In his greatness and generosity, the Supreme Leader has declared that all laborers will receive two days off for every five in service. However, an idle body not only wastes itself, but deprives our comrades in the leisure industry of the livelihood that depends on maintaining a lively ’hood. This guide, written in conjunction with the Department of Natural Resources, aims to help you find that utopia away from utopia in the wilderness.
Best way to fly without leaving the ground
Good news, comrades. Technology has changed many things since you were a pup, not the least of which includes kiting. No longer must you pump your spindly legs across an open field, trying to catch a breeze, much like Edwin Decker does when he spots a happy-hour plate of wings. While the old-school kites certainly still exist, in these modern times, the key is to use a parafoil kite, which uses cells of stitched nylon to catch the air and wind and pull itself along, guided by your capable hands.
The biggest of these can often be found flying at the very south point of Seaport Village, where Kite Man Mark Mueller regularly puts a 65-foot-long, 12-foot-wide kite, big enough to be seen from Coronado, into the air. Yes, you have to brave the tourists and the sword swallowers, but the location is on the water, has fairly consistent wind, and you have to see the size of this kite to believe it.
Mueller demos kites from various manufacturers and offers brief lessons with two- and four-line stunt kites. If that hooks you, ideally you’ll stroll a few hundred yards down to Kite Flite (kiteflitesd.com), one of San Diego’s best kite shops, which will offer up loaners to curious individuals and also sells multi-line stunt kites such as parafoils (which will give you a very Zen workout on a windy day), deltas and the Revolution, the precision stunt kite that marks the biggest development in kite design in decades.
Best place to stretch in a groovy yurt
I’m no new-agey, crystal-wearing hippie, thank you very much, but I want a yoga studio that focuses not just on fitness, but also on the meditative aspects of yoga. Too many places focus on how good you look in your outfit, or how awesome your poses are. I like my yoga teachers a little kooky and my studios super-groovy. If that resonates with your third eye, then Yoga Swami in Encinitas might just be the place for you to get your stretch on.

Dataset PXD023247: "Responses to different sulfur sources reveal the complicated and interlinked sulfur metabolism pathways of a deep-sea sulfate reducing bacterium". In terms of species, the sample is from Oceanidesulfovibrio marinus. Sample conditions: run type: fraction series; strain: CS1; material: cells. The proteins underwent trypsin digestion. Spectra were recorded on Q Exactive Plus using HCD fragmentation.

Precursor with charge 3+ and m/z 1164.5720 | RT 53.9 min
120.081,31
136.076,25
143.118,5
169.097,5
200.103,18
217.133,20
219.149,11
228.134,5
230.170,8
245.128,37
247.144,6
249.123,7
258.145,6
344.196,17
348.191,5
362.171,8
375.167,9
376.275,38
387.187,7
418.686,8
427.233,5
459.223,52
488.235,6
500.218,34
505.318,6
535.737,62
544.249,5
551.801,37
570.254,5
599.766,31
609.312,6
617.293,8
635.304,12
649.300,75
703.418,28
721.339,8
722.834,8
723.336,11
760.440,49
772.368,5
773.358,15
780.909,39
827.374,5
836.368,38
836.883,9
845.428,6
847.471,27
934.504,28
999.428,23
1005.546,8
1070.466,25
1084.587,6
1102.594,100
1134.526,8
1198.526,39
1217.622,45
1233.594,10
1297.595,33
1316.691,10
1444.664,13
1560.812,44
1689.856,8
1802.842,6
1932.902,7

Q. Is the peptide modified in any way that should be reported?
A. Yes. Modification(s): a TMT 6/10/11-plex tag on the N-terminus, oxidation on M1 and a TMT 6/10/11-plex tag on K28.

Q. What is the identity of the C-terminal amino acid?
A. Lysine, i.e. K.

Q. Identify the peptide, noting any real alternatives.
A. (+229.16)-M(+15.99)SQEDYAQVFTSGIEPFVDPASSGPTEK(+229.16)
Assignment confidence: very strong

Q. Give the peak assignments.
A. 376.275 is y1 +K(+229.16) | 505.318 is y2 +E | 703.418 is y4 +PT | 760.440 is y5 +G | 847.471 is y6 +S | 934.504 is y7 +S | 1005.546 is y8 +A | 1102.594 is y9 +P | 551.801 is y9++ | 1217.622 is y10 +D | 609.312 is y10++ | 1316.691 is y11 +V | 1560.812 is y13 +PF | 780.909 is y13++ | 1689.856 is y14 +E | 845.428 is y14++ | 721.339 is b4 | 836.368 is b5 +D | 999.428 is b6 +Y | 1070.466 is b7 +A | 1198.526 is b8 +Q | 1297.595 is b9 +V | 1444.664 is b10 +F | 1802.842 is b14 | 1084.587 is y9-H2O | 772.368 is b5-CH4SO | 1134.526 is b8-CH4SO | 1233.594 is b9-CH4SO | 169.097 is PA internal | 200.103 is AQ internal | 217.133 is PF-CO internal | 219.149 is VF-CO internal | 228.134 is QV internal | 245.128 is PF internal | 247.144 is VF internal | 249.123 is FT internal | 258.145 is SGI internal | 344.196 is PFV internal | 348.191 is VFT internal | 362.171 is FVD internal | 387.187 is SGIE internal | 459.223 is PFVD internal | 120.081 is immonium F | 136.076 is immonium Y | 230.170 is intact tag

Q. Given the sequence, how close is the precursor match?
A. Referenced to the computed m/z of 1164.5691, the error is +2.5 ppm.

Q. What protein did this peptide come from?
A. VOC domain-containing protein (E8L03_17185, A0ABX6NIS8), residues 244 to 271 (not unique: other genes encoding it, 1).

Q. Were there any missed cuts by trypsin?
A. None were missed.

Tucked in the heart of Swami-happy Encinitas (912 S. Coast Hwy. 101, yogaswami.com), Yoga Swami offers classes of all types from beginner to advanced. If you’re new to yoga, definitely hit up a beginner’s class first. Some of the regular Vinyasa flow classes do some pretty intense sequences, including hand, head and shoulder stands, challenging for even moderately experienced yoga practitioners.
At Yoga Swami, you’re going to get an intense but non-intimidating practice, with ample focus on breathing and flow. If you’re lucky, your instructor will say things like “Your breath is like a multitude of galaxies” and might even play the harmonium to accompany your end-of-class “Om” chants.
Step behind Yoga Swami’s fence and you’ll forget you’re steps from a major county thoroughfare. The quiet garden, burbling with a small fountain and dotted with seating, puts you in a Zen state-of-mind before you even step into the studio—a cozy and inviting yurt. Though its peaceful footprint in a very urban environment is small, the land is certified by the National Wildlife Federation as a “mini-refuge” for local wildlife.
What’s especially great about Yoga Swami is that it’s donation-based, part of its mission to provide “a place of nonexclusive community involvement.” Set an intention, throw in a 10-spot and start working your asanas off.
Best way to get pasty urban dwellers back to nature
You won’t need hiking boots, a backpack or compass or anything—just sneakers, a bottle of water, some sun block and you’re set. Ready? Let’s get away from the freaking noise!
Drive north on Interstate 15, exit at Rancho Bernardo Road and head east (right) for a while. Look for Blue Sky Ecological Reserve (blueskyreserve.com). Park there and walk to the trailhead. turn your phone to vibrate and head down the dirt road into the shady oak forest that leads to a lush riparian streambed. It’s jungley and cool for a mile through this awesome forest. Pretend you’re in the Amazon. Listen to the tweeting of birds, scurrying of lizards and breezes through the trees. When you come out of the forest, keep on the dirt road until you see the Lake Poway sign and follow that trail. Take a water break in the shade of the oak trees before the dam. Now hike up the trail beside the dam (yeah, it’s five minutes of exercise—deal with it). Walk down to the dock, rent a pedal boat and pedal around the little man-made lake (poway.org). Reward: a can of cold beer and fries at the lakeside snack bar. Ah, civilization!
Now, head back the way you came, Tarzan, through a little jungley paradise in your own deserty backyard.
Best place to see—or not—majestic gray wolves
There’s way too much talk of cougars in San Diego. Plus, it’s the Year of the Wolf (in some region of the world), so we’re celebrating the majestic beings. Myth No. 1: They howl at the moon. OK, that’s as far as we got with fables, but there’s so much to be learned about these furry friends and nowhere better to do it than the California Wolf Center in Julian.
Far off Apple Country’s beaten path exists the magical sanctuary, open since 1980 and home of the endangered Mexican and Alaskan gray wolves. The mission? To stoke an appreciation of wildlife and wildlife conservation by focusing on these two species. If you’re lucky, you’ll see one hanging out in its habitat. But nobody makes these players play. They’re shy and sometimes remain hidden. Out of sight, out of mind? Not so. This canine predator makes a real impact on its environment.